“At the time, the WRC made no contact with the ITF as the reporting organisation to tell us that they had failed to prosecute the vessel owner. They didn’t even tell the fishers themselves, the injured parties, that WRC incompetence meant the fishers’ chance of having justice was ripped away from them.”

“If the ITF hadn’t sought the submission of a parliamentary question it’s unlikely we would have even discovered the WRC’s failure. But it gets worse.”

“We had a tip-off that on 17 June this year there was a criminal hearing in Balbriggan District Court relating to charges against the vessel owner for failing to obtain work permits. Yet again, neither the ITF nor the exploited fishers were informed by the WRC about this case. Consequently, we weren’t called as witnesses to the hearing, and the fishers were denied the opportunity to testify on the abuses they experienced.”

“Not being there directly contributed to judge’s dismissal of the case. That means that WRC incompetence led to exploited fishers missing out on justice, and frankly that is unforgivable and a poor reflection on this state’s ability to uphold migrant workers’ rights.”

Michael O’Brien said the workplace commission’s shambolic conduct contrasted with the relatively better performance of the Irish Marine Survey Office, which in May 2019 secured conviction against a vessel owner in relation to the case of the four Ghanaian fishers, although O’Brien said the resulting €500 fine was still insufficient punishment.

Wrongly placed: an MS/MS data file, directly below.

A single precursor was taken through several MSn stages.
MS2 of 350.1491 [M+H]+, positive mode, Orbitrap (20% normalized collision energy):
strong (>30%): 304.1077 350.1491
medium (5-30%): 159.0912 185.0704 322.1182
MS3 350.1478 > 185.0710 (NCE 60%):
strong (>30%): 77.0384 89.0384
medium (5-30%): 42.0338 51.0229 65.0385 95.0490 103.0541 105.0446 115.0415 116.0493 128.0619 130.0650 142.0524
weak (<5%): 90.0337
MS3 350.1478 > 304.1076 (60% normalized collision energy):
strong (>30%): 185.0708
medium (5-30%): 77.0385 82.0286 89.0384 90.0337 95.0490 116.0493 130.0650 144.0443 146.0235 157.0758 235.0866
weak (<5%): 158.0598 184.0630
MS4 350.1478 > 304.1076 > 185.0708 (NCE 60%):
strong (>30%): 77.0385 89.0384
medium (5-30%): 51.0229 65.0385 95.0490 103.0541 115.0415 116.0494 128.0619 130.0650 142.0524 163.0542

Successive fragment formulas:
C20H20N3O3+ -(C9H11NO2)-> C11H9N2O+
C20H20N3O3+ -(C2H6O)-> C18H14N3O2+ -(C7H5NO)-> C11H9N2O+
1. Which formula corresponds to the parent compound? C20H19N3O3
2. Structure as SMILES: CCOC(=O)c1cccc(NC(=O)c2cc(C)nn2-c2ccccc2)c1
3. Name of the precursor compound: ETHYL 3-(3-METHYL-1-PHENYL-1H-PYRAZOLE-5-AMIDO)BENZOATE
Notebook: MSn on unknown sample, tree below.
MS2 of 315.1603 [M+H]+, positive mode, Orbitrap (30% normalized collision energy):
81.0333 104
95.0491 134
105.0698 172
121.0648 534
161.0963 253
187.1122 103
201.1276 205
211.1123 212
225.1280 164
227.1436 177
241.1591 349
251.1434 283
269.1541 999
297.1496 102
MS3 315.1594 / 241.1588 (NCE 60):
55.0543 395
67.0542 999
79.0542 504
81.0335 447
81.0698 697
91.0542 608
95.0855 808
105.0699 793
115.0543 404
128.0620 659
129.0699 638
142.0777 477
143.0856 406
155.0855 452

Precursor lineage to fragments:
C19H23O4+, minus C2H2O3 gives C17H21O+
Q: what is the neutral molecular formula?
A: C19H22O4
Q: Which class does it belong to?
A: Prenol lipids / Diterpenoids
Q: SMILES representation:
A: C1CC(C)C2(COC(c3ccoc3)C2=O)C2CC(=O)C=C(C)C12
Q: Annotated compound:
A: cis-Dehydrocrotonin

The Garda  investigation into the potential human trafficking dimension of the case is still ongoing since the four fishers were admitted into Ireland’s National Referral Mechanism for suspected victims of human trafficking in April 2018.

Ghanaian fishers ‘dismayed’ by investigators’ radio silence

The high-profile case of Ghanaian fishers Noel Adabblah, Joshua Baafi, James Effirim and John Ninson was brought to light after then-ITF coordinator Ken Fleming reported to his significant concerns about the fishers’ welfare and treatment at the hands of a fishing boat owner to Irish authorities.

Upon hearing that the Ireland’s workplace commission had bungled their case on multiple occasions, fisher Joshua Baafi said that he was hopeful the parliamentary committee could get answers from the authorities.

“Myself and my three compatriots who endured terrible onboard conditions over a period of several months as reported at the time in the Irish Times are confused and dismayed that despite our full cooperation with the WRC investigation in 2018 it has all come to nothing,” he said.